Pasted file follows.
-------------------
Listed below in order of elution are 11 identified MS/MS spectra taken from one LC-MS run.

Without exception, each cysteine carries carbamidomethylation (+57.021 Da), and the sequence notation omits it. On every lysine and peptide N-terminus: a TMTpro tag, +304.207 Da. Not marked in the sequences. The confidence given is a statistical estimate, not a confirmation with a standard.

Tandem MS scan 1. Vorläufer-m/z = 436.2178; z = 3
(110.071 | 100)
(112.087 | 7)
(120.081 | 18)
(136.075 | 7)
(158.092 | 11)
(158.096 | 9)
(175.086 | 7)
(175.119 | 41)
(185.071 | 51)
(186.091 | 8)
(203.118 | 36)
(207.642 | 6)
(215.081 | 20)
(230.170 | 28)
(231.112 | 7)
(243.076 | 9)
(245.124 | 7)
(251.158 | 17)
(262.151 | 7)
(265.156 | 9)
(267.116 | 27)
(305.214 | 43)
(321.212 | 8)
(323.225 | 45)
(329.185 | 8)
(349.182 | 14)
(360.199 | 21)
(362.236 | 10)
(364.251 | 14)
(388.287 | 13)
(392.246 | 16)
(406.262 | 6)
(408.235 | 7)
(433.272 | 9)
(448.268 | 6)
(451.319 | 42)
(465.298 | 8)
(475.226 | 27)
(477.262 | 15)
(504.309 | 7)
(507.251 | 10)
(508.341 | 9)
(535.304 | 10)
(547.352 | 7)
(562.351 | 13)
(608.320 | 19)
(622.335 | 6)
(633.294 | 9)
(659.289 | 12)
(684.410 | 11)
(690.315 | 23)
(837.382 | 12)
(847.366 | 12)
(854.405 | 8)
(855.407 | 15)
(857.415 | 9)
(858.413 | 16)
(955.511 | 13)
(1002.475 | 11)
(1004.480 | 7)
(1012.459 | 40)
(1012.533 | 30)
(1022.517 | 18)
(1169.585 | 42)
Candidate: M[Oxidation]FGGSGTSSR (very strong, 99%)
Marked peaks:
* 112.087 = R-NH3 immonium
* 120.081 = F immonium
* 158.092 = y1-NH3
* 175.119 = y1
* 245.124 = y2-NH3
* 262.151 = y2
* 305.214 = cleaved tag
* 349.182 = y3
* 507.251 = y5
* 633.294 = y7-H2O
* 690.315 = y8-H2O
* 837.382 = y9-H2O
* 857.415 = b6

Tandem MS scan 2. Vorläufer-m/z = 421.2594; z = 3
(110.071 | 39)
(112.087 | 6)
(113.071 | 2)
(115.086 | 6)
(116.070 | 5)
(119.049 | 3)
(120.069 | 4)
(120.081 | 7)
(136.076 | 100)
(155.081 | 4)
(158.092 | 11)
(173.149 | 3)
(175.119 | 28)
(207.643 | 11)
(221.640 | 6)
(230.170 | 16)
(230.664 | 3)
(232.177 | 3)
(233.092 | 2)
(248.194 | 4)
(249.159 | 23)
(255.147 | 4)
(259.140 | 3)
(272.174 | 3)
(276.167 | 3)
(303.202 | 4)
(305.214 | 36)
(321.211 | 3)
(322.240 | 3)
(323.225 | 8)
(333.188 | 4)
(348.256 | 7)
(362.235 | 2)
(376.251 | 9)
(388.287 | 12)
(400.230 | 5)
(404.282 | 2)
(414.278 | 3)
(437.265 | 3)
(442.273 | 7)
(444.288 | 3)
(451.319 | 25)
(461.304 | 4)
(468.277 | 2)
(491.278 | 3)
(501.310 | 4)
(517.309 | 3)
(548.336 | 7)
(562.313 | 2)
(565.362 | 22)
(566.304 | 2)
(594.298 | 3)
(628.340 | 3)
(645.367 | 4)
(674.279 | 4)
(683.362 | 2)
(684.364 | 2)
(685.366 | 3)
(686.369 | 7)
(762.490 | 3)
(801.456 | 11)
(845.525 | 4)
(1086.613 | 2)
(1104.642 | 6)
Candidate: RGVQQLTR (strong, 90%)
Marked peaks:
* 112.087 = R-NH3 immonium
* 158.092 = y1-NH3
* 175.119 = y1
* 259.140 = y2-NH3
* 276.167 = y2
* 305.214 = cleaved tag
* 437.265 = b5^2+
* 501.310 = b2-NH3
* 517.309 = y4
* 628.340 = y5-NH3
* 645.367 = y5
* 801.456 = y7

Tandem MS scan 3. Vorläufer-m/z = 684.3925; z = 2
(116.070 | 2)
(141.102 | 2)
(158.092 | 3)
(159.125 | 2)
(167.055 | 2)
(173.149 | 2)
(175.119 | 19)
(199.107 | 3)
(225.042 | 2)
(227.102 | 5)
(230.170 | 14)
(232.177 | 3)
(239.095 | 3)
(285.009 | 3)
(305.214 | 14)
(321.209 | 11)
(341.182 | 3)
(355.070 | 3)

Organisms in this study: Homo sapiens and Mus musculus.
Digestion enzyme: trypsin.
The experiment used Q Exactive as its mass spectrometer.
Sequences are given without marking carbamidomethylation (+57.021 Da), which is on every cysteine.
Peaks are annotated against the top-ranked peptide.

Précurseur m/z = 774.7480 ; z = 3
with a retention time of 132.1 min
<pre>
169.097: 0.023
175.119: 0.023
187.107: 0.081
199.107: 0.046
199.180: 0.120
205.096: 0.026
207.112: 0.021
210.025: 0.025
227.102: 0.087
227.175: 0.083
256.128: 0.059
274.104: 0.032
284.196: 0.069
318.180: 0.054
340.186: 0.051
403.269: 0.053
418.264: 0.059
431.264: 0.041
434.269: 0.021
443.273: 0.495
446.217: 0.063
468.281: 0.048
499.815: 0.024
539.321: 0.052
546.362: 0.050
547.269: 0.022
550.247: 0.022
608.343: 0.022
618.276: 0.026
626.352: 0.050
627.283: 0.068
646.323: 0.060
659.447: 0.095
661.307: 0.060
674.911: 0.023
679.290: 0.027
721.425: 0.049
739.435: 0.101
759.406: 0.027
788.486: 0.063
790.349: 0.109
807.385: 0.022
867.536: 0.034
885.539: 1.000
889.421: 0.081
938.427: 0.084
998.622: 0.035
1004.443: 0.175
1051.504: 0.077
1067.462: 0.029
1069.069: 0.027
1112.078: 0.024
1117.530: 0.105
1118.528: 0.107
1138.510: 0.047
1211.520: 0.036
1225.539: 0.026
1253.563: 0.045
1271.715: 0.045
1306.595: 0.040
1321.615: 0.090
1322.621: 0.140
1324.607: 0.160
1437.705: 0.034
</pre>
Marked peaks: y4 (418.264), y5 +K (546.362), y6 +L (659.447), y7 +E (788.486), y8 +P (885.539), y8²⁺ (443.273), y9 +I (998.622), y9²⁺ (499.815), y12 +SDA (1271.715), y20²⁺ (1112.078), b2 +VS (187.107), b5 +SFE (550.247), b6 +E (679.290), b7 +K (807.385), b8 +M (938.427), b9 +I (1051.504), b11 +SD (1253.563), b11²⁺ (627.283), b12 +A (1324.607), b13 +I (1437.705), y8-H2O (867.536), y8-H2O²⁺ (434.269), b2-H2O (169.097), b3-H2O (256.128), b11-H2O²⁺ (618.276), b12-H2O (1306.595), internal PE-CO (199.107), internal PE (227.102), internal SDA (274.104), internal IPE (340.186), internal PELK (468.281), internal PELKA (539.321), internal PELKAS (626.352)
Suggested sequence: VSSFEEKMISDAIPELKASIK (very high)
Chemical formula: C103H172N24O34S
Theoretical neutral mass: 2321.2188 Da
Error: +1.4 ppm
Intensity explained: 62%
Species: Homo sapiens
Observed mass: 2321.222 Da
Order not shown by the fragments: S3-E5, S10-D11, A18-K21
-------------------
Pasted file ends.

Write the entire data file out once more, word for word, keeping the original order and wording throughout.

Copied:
Listed below in order of elution are 11 identified MS/MS spectra taken from one LC-MS run.

Without exception, each cysteine carries carbamidomethylation (+57.021 Da), and the sequence notation omits it. On every lysine and peptide N-terminus: a TMTpro tag, +304.207 Da. Not marked in the sequences. The confidence given is a statistical estimate, not a confirmation with a standard.

Tandem MS scan 1. Vorläufer-m/z = 436.2178; z = 3
(110.071 | 100)
(112.087 | 7)
(120.081 | 18)
(136.075 | 7)
(158.092 | 11)
(158.096 | 9)
(175.086 | 7)
(175.119 | 41)
(185.071 | 51)
(186.091 | 8)
(203.118 | 36)
(207.642 | 6)
(215.081 | 20)
(230.170 | 28)
(231.112 | 7)
(243.076 | 9)
(245.124 | 7)
(251.158 | 17)
(262.151 | 7)
(265.156 | 9)
(267.116 | 27)
(305.214 | 43)
(321.212 | 8)
(323.225 | 45)
(329.185 | 8)
(349.182 | 14)
(360.199 | 21)
(362.236 | 10)
(364.251 | 14)
(388.287 | 13)
(392.246 | 16)
(406.262 | 6)
(408.235 | 7)
(433.272 | 9)
(448.268 | 6)
(451.319 | 42)
(465.298 | 8)
(475.226 | 27)
(477.262 | 15)
(504.309 | 7)
(507.251 | 10)
(508.341 | 9)
(535.304 | 10)
(547.352 | 7)
(562.351 | 13)
(608.320 | 19)
(622.335 | 6)
(633.294 | 9)
(659.289 | 12)
(684.410 | 11)
(690.315 | 23)
(837.382 | 12)
(847.366 | 12)
(854.405 | 8)
(855.407 | 15)
(857.415 | 9)
(858.413 | 16)
(955.511 | 13)
(1002.475 | 11)
(1004.480 | 7)
(1012.459 | 40)
(1012.533 | 30)
(1022.517 | 18)
(1169.585 | 42)
Candidate: M[Oxidation]FGGSGTSSR (very strong, 99%)
Marked peaks:
* 112.087 = R-NH3 immonium
* 120.081 = F immonium
* 158.092 = y1-NH3
* 175.119 = y1
* 245.124 = y2-NH3
* 262.151 = y2
* 305.214 = cleaved tag
* 349.182 = y3
* 507.251 = y5
* 633.294 = y7-H2O
* 690.315 = y8-H2O
* 837.382 = y9-H2O
* 857.415 = b6

Tandem MS scan 2. Vorläufer-m/z = 421.2594; z = 3
(110.071 | 39)
(112.087 | 6)
(113.071 | 2)
(115.086 | 6)
(116.070 | 5)
(119.049 | 3)
(120.069 | 4)
(120.081 | 7)
(136.076 | 100)
(155.081 | 4)
(158.092 | 11)
(173.149 | 3)
(175.119 | 28)
(207.643 | 11)
(221.640 | 6)
(230.170 | 16)
(230.664 | 3)
(232.177 | 3)
(233.092 | 2)
(248.194 | 4)
(249.159 | 23)
(255.147 | 4)
(259.140 | 3)
(272.174 | 3)
(276.167 | 3)
(303.202 | 4)
(305.214 | 36)
(321.211 | 3)
(322.240 | 3)
(323.225 | 8)
(333.188 | 4)
(348.256 | 7)
(362.235 | 2)
(376.251 | 9)
(388.287 | 12)
(400.230 | 5)
(404.282 | 2)
(414.278 | 3)
(437.265 | 3)
(442.273 | 7)
(444.288 | 3)
(451.319 | 25)
(461.304 | 4)
(468.277 | 2)
(491.278 | 3)
(501.310 | 4)
(517.309 | 3)
(548.336 | 7)
(562.313 | 2)
(565.362 | 22)
(566.304 | 2)
(594.298 | 3)
(628.340 | 3)
(645.367 | 4)
(674.279 | 4)
(683.362 | 2)
(684.364 | 2)
(685.366 | 3)
(686.369 | 7)
(762.490 | 3)
(801.456 | 11)
(845.525 | 4)
(1086.613 | 2)
(1104.642 | 6)
Candidate: RGVQQLTR (strong, 90%)
Marked peaks:
* 112.087 = R-NH3 immonium
* 158.092 = y1-NH3
* 175.119 = y1
* 259.140 = y2-NH3
* 276.167 = y2
* 305.214 = cleaved tag
* 437.265 = b5^2+
* 501.310 = b2-NH3
* 517.309 = y4
* 628.340 = y5-NH3
* 645.367 = y5
* 801.456 = y7

Tandem MS scan 3. Vorläufer-m/z = 684.3925; z = 2
(116.070 | 2)
(141.102 | 2)
(158.092 | 3)
(159.125 | 2)
(167.055 | 2)
(173.149 | 2)
(175.119 | 19)
(199.107 | 3)
(225.042 | 2)
(227.102 | 5)
(230.170 | 14)
(232.177 | 3)
(239.095 | 3)
(285.009 | 3)
(305.214 | 14)
(321.209 | 11)
(341.182 | 3)
(355.070 | 3)

Organisms in this study: Homo sapiens and Mus musculus.
Digestion enzyme: trypsin.
The experiment used Q Exactive as its mass spectrometer.
Sequences are given without marking carbamidomethylation (+57.021 Da), which is on every cysteine.
Peaks are annotated against the top-ranked peptide.

Précurseur m/z = 774.7480 ; z = 3
with a retention time of 132.1 min
<pre>
169.097: 0.023
175.119: 0.023
187.107: 0.081
199.107: 0.046
199.180: 0.120
205.096: 0.026
207.112: 0.021
210.025: 0.025
227.102: 0.087
227.175: 0.083
256.128: 0.059
274.104: 0.032
284.196: 0.069
318.180: 0.054
340.186: 0.051
403.269: 0.053
418.264: 0.059
431.264: 0.041
434.269: 0.021
443.273: 0.495
446.217: 0.063
468.281: 0.048
499.815: 0.024
539.321: 0.052
546.362: 0.050
547.269: 0.022
550.247: 0.022
608.343: 0.022
618.276: 0.026
626.352: 0.050
627.283: 0.068
646.323: 0.060
659.447: 0.095
661.307: 0.060
674.911: 0.023
679.290: 0.027
721.425: 0.049
739.435: 0.101
759.406: 0.027
788.486: 0.063
790.349: 0.109
807.385: 0.022
867.536: 0.034
885.539: 1.000
889.421: 0.081
938.427: 0.084
998.622: 0.035
1004.443: 0.175
1051.504: 0.077
1067.462: 0.029
1069.069: 0.027
1112.078: 0.024
1117.530: 0.105
1118.528: 0.107
1138.510: 0.047
1211.520: 0.036
1225.539: 0.026
1253.563: 0.045
1271.715: 0.045
1306.595: 0.040
1321.615: 0.090
1322.621: 0.140
1324.607: 0.160
1437.705: 0.034
</pre>
Marked peaks: y4 (418.264), y5 +K (546.362), y6 +L (659.447), y7 +E (788.486), y8 +P (885.539), y8²⁺ (443.273), y9 +I (998.622), y9²⁺ (499.815), y12 +SDA (1271.715), y20²⁺ (1112.078), b2 +VS (187.107), b5 +SFE (550.247), b6 +E (679.290), b7 +K (807.385), b8 +M (938.427), b9 +I (1051.504), b11 +SD (1253.563), b11²⁺ (627.283), b12 +A (1324.607), b13 +I (1437.705), y8-H2O (867.536), y8-H2O²⁺ (434.269), b2-H2O (169.097), b3-H2O (256.128), b11-H2O²⁺ (618.276), b12-H2O (1306.595), internal PE-CO (199.107), internal PE (227.102), internal SDA (274.104), internal IPE (340.186), internal PELK (468.281), internal PELKA (539.321), internal PELKAS (626.352)
Suggested sequence: VSSFEEKMISDAIPELKASIK (very high)
Chemical formula: C103H172N24O34S
Theoretical neutral mass: 2321.2188 Da
Error: +1.4 ppm
Intensity explained: 62%
Species: Homo sapiens
Observed mass: 2321.222 Da
Order not shown by the fragments: S3-E5, S10-D11, A18-K21